If you have never read any of R. A. Lafferty’s unique stories, you’re in for a treat. Lafferty is usually pigeon-holed as a “science fiction writer” but he’s as much a science fiction writer as Borges is. The man wrote dazzling stories that warped reality in humorous and disturbing ways. Think Kafka on crystal meth. Nine Hundred Grandmothers is R. A. Lafferty’s largest collection. Most of his best work can be found here: “The Six Fingers of Time,” “Name of the Snake,” “Narrow Valley,” “Through Other Eyes,” and, of course, the title story. Try these mind-bending short stories on for size. You’ll be glad you did!
Nine Hundred Grandmothers
Land of the Great Horses
Ginny Wrapped in the Sun
The Six Fingers of Time
Frog on the Mountain
All the People
Primary Education of the Camiroi
Slow Tuesday Night
Thus We Frustrate Charlemagne
Name of the Snake
Narrow Valley
Polity and Custom of the Camiroi
In Our Block
Hog-Belly Honey
Seven Day Terror
The Hole on the Corner
What’s the Name of that Town?
Through Other Eyes
One at a Time
Guesting Time


    1. george Post author

      I just came into possession of a handful of Lafferty’s works, Scott. You may be seeing a few more reviews in the coming weeks.

  1. Todd Mason

    He was brilliant as an sf writer, and brilliant beyond sf…no one told tall tales in various modes with greater gusto, not Twain nor Kipling…though in fantastic fiction, Avram Davidson was like him at times, Robert Sheckley or “William Tenn” at their most antic, maybe William Kotzwinkle in certain moods…most of Lafferty’s work is fantasy, but he ranged into crime fiction, such notable historical fiction as OKLA HANNALI, and contemporary mimetic (always his own mimesis!). You’d have to be pretty blinkered, as an old friend of mine was when I gave her a copy of this book, to refer to it, as she did, simply as “good ol’ science fiction”…but, like Borges, he was hardly alien to the form, just simply one of the best we’ve had. Lovely cover by the Dillons, as well, as with most of the first set of Ace Specials.

  2. Steve Oerkfitz

    Great book. Just reread it a couple of years ago. Would love to see someone like Subterranean press republish some of works in nice editions. Wildside has a few things available but they are a bit hard on the eyes.

  3. Steve Lewis

    A few quotes?

    When very young, Hannali would sit on the black ground and chuckle till it was feared he would injure himself. Whatever came over him, prenatal witticism or ancestral joke, he seldom was able to hold his glee. In all his life he never learned to hold it in.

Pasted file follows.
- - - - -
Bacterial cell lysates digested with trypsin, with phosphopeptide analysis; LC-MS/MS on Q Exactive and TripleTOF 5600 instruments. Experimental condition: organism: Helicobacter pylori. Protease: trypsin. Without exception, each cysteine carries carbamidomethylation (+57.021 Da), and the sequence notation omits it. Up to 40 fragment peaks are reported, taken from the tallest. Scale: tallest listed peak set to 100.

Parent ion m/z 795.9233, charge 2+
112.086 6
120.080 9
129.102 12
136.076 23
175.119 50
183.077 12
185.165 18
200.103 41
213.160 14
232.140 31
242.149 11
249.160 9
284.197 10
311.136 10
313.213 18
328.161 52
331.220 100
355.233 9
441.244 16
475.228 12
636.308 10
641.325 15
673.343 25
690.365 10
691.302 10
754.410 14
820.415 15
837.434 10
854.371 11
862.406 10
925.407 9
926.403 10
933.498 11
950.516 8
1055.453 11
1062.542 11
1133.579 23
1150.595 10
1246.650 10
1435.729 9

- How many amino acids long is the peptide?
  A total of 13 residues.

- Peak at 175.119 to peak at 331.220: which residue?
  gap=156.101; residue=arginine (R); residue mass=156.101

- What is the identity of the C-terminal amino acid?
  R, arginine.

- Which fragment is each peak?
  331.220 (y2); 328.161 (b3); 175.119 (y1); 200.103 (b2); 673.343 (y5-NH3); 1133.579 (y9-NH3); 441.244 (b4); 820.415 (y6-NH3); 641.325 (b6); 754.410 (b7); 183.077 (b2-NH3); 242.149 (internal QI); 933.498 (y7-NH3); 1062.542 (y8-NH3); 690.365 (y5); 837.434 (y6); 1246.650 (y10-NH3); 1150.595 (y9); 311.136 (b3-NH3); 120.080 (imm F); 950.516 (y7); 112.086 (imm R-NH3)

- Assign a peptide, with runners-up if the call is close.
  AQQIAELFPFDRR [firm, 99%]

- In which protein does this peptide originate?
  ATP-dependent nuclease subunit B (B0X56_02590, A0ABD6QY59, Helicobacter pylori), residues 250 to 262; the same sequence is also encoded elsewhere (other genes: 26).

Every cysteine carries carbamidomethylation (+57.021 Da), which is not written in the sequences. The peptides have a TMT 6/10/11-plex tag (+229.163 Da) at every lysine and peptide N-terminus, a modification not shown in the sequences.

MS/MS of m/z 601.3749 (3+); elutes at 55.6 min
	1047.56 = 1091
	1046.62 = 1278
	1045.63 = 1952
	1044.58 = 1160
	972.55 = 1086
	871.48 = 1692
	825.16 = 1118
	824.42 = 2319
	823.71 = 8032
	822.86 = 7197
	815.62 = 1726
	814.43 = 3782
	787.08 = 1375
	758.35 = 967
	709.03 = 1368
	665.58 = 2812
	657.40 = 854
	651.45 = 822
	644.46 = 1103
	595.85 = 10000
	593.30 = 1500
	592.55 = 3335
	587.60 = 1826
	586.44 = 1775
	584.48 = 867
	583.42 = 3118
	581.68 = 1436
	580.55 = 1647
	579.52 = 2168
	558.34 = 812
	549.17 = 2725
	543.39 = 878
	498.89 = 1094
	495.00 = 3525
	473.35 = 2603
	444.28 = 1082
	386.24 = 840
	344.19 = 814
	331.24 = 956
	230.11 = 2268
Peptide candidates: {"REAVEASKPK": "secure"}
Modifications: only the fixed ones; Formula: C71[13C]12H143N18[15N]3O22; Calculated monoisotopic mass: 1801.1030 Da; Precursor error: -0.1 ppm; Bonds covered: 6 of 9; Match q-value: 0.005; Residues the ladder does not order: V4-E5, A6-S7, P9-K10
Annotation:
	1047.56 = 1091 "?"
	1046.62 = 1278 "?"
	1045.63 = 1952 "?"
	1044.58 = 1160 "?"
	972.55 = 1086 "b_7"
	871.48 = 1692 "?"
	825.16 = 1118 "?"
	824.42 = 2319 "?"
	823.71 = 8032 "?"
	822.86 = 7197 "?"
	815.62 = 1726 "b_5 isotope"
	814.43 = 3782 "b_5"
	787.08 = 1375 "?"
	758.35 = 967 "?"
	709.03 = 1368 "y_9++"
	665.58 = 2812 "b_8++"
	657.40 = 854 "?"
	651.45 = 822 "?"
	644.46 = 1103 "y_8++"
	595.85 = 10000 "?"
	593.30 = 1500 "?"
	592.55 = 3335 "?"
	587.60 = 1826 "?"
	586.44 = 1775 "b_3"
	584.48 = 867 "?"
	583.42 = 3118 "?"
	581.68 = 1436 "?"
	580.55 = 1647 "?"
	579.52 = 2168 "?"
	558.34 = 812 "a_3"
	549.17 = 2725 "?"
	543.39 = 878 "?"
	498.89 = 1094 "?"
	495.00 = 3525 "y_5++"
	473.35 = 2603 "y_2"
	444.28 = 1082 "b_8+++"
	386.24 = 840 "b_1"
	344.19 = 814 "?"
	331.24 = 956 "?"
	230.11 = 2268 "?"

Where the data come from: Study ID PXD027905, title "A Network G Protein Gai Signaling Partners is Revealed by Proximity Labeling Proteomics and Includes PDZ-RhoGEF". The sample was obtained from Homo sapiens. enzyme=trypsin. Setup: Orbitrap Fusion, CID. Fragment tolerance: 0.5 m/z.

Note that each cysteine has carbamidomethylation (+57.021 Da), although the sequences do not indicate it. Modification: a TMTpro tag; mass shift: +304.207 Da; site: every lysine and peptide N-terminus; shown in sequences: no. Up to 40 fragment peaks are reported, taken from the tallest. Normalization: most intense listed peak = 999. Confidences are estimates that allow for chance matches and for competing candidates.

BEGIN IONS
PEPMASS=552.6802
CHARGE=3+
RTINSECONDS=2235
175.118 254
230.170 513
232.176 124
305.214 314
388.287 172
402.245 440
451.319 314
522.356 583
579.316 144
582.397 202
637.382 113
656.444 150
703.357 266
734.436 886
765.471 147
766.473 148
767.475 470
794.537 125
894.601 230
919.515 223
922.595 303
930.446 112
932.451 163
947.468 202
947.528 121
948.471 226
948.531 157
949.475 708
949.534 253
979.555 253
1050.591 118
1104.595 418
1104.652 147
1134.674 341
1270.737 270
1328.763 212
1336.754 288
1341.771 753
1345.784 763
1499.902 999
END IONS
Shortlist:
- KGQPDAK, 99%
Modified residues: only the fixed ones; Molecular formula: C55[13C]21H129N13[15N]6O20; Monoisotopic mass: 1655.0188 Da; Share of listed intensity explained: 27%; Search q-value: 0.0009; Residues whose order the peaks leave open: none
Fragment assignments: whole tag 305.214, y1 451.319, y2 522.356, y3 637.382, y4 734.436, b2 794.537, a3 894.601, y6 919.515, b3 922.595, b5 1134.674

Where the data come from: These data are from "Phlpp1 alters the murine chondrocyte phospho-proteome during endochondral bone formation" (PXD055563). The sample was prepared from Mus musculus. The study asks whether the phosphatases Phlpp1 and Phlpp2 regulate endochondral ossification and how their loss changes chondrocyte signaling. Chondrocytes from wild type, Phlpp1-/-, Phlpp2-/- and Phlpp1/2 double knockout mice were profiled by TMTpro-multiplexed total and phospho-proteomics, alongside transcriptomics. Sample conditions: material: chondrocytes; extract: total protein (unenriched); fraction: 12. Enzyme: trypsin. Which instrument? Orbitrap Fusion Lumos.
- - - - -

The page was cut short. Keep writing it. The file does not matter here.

— Okla Hannali (1972)

    The war was finished. It had lasted ten equivalent years and taken ten million lives. Thus it was neither of long duration nor of serious attrition. It hadn’t any great significance; it was not intended to have. It did not prove a point, since all points had long ago been proven. What it did, perhaps, was to emphasize an aspect, sharpen a concept, underline a trend.

    On the whole it was a successful operation. Economically and ecologically it was of healthy effect, and who should grumble?

    And after wars, men go home. No, no, men start for home. It’s not the same.

    — Space Chantey (1968)

    It was their way of defying that tricky place Earth. That place will hurt you if you let it get the hop on you. They spooked the Earth spooks away with their stories. They whistled in the dark.

    — The Reefs of Earth (1968)

    You could go on and on, and I wish he had. The best of the Ace SF Specials, though, was PAST MASTER, 1968, in which Sir Thomas More is brought from the past to save an idealistic space colony in the future. R. A. Lafferty wrote it, and I’ve never forgotten it.

    — Steve

    1. george Post author

      You might be right, Steve. I haven’t read PAST MASTER in decades. I need to go back and reread it. It may trump NINE HUNDRED GRANDMOTHERS.

  4. Drongo

    My favorite Ace SF Special is Wilson Tucker’s YEAR OF THE QUIET SUN, but a lot of the books in that series were wonderful. Terry Carr did an outstanding job.

    Lafferty truly is a forgotten author. Glad you picked him, George, and I’m glad that Todd mentioned the hugely talented Dillons.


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